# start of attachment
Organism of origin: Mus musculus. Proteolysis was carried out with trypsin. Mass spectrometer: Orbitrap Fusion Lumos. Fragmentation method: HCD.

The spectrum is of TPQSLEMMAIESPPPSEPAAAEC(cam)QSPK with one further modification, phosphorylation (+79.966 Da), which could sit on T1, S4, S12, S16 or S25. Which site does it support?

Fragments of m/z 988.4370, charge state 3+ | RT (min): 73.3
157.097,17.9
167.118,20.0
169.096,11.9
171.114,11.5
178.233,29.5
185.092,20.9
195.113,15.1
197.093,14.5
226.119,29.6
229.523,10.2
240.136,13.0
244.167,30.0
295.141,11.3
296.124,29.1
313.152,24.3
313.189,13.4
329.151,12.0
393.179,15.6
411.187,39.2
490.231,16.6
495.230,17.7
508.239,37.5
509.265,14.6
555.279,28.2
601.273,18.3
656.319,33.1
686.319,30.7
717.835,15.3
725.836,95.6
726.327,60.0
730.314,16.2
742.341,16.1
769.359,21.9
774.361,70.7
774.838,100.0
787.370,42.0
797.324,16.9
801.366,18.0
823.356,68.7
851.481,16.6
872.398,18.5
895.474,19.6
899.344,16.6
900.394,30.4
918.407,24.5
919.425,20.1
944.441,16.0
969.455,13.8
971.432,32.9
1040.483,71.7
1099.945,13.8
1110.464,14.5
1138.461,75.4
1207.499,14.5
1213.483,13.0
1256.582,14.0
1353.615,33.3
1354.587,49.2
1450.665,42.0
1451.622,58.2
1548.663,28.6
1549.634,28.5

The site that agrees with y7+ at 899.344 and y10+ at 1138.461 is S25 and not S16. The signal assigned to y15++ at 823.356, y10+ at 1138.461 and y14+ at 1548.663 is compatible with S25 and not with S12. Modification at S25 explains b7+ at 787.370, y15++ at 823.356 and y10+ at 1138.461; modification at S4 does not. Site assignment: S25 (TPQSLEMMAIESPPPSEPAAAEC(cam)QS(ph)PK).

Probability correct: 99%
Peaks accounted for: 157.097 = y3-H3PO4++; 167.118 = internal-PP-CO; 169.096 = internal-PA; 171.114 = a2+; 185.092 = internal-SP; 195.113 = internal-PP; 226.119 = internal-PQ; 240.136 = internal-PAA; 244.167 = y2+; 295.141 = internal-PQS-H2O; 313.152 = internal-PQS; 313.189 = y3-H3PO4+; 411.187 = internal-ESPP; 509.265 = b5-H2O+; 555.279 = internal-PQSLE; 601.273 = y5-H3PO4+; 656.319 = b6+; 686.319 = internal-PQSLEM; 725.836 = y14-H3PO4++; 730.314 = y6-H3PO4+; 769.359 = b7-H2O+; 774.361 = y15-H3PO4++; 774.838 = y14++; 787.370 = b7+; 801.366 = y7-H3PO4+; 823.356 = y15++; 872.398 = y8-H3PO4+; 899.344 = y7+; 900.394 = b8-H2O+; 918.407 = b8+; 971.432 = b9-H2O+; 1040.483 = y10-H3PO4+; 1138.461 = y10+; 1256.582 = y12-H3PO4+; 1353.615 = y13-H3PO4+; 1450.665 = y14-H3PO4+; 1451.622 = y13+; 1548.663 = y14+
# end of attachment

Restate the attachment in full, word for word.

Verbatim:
Organism of origin: Mus musculus. Proteolysis was carried out with trypsin. Mass spectrometer: Orbitrap Fusion Lumos. Fragmentation method: HCD.

The spectrum is of TPQSLEMMAIESPPPSEPAAAEC(cam)QSPK with one further modification, phosphorylation (+79.966 Da), which could sit on T1, S4, S12, S16 or S25. Which site does it support?

Fragments of m/z 988.4370, charge state 3+ | RT (min): 73.3
157.097,17.9
167.118,20.0
169.096,11.9
171.114,11.5
178.233,29.5
185.092,20.9
195.113,15.1
197.093,14.5
226.119,29.6
229.523,10.2
240.136,13.0
244.167,30.0
295.141,11.3
296.124,29.1
313.152,24.3
313.189,13.4
329.151,12.0
393.179,15.6
411.187,39.2
490.231,16.6
495.230,17.7
508.239,37.5
509.265,14.6
555.279,28.2
601.273,18.3
656.319,33.1
686.319,30.7
717.835,15.3
725.836,95.6
726.327,60.0
730.314,16.2
742.341,16.1
769.359,21.9
774.361,70.7
774.838,100.0
787.370,42.0
797.324,16.9
801.366,18.0
823.356,68.7
851.481,16.6
872.398,18.5
895.474,19.6
899.344,16.6
900.394,30.4
918.407,24.5
919.425,20.1
944.441,16.0
969.455,13.8
971.432,32.9
1040.483,71.7
1099.945,13.8
1110.464,14.5
1138.461,75.4
1207.499,14.5
1213.483,13.0
1256.582,14.0
1353.615,33.3
1354.587,49.2
1450.665,42.0
1451.622,58.2
1548.663,28.6
1549.634,28.5

The site that agrees with y7+ at 899.344 and y10+ at 1138.461 is S25 and not S16. The signal assigned to y15++ at 823.356, y10+ at 1138.461 and y14+ at 1548.663 is compatible with S25 and not with S12. Modification at S25 explains b7+ at 787.370, y15++ at 823.356 and y10+ at 1138.461; modification at S4 does not. Site assignment: S25 (TPQSLEMMAIESPPPSEPAAAEC(cam)QS(ph)PK).

Probability correct: 99%
Peaks accounted for: 157.097 = y3-H3PO4++; 167.118 = internal-PP-CO; 169.096 = internal-PA; 171.114 = a2+; 185.092 = internal-SP; 195.113 = internal-PP; 226.119 = internal-PQ; 240.136 = internal-PAA; 244.167 = y2+; 295.141 = internal-PQS-H2O; 313.152 = internal-PQS; 313.189 = y3-H3PO4+; 411.187 = internal-ESPP; 509.265 = b5-H2O+; 555.279 = internal-PQSLE; 601.273 = y5-H3PO4+; 656.319 = b6+; 686.319 = internal-PQSLEM; 725.836 = y14-H3PO4++; 730.314 = y6-H3PO4+; 769.359 = b7-H2O+; 774.361 = y15-H3PO4++; 774.838 = y14++; 787.370 = b7+; 801.366 = y7-H3PO4+; 823.356 = y15++; 872.398 = y8-H3PO4+; 899.344 = y7+; 900.394 = b8-H2O+; 918.407 = b8+; 971.432 = b9-H2O+; 1040.483 = y10-H3PO4+; 1138.461 = y10+; 1256.582 = y12-H3PO4+; 1353.615 = y13-H3PO4+; 1450.665 = y14-H3PO4+; 1451.622 = y13+; 1548.663 = y14+